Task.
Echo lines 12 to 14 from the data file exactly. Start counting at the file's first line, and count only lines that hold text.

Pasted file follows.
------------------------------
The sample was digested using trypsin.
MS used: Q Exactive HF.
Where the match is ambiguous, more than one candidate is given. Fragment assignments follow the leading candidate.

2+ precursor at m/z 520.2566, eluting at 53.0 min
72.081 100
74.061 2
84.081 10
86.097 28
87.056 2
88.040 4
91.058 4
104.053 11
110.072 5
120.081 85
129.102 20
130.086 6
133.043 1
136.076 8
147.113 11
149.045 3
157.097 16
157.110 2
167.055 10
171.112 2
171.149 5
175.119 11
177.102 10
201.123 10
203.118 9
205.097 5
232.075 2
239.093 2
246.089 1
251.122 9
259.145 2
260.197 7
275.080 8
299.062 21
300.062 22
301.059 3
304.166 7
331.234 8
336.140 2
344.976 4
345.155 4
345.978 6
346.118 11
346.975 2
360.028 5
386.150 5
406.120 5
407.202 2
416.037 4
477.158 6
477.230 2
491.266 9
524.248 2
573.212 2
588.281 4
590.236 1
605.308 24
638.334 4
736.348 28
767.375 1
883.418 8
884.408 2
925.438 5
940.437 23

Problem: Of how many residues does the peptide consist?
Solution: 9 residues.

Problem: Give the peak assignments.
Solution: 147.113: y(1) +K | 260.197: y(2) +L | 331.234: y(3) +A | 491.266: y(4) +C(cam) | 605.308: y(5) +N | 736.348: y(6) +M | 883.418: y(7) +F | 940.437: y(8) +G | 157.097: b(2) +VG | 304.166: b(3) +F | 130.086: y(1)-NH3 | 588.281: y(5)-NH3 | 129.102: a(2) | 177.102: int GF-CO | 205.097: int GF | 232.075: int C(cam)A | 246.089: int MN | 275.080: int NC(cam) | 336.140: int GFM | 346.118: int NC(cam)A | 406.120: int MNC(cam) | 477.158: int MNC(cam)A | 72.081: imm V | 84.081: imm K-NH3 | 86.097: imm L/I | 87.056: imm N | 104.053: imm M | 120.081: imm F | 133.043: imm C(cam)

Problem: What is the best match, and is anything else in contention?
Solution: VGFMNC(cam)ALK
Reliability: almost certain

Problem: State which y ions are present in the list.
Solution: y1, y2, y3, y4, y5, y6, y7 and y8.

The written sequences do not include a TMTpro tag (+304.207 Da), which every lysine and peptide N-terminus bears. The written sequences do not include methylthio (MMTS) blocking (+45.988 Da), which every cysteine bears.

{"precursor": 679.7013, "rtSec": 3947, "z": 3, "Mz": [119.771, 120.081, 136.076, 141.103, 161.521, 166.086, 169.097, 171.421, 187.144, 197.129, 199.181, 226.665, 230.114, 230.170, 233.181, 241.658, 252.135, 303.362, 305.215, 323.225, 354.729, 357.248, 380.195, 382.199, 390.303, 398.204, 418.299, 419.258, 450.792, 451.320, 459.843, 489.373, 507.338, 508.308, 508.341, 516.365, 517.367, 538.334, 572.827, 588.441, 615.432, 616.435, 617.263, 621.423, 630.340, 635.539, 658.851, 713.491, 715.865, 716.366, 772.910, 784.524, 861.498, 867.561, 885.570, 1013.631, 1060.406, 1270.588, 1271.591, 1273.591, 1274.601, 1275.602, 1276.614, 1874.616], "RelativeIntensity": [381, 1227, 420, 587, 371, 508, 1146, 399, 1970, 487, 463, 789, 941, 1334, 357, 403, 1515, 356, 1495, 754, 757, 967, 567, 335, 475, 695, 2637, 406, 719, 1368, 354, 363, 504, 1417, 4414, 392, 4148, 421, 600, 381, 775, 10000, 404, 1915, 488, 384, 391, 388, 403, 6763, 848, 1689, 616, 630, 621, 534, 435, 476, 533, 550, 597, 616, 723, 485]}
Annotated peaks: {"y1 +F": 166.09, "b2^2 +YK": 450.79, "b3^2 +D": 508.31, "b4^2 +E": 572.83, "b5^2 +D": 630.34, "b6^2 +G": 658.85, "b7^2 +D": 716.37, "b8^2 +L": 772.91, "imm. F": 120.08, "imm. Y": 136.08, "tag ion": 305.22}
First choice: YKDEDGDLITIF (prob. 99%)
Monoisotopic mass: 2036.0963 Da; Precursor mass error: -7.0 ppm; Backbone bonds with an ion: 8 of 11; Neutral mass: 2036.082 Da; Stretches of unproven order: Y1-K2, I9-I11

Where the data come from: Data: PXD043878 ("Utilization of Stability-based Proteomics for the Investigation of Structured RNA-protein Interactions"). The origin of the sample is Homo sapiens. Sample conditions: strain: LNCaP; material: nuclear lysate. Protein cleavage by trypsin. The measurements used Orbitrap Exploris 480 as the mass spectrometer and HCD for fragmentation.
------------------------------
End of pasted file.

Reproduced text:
104.053 11
110.072 5
120.081 85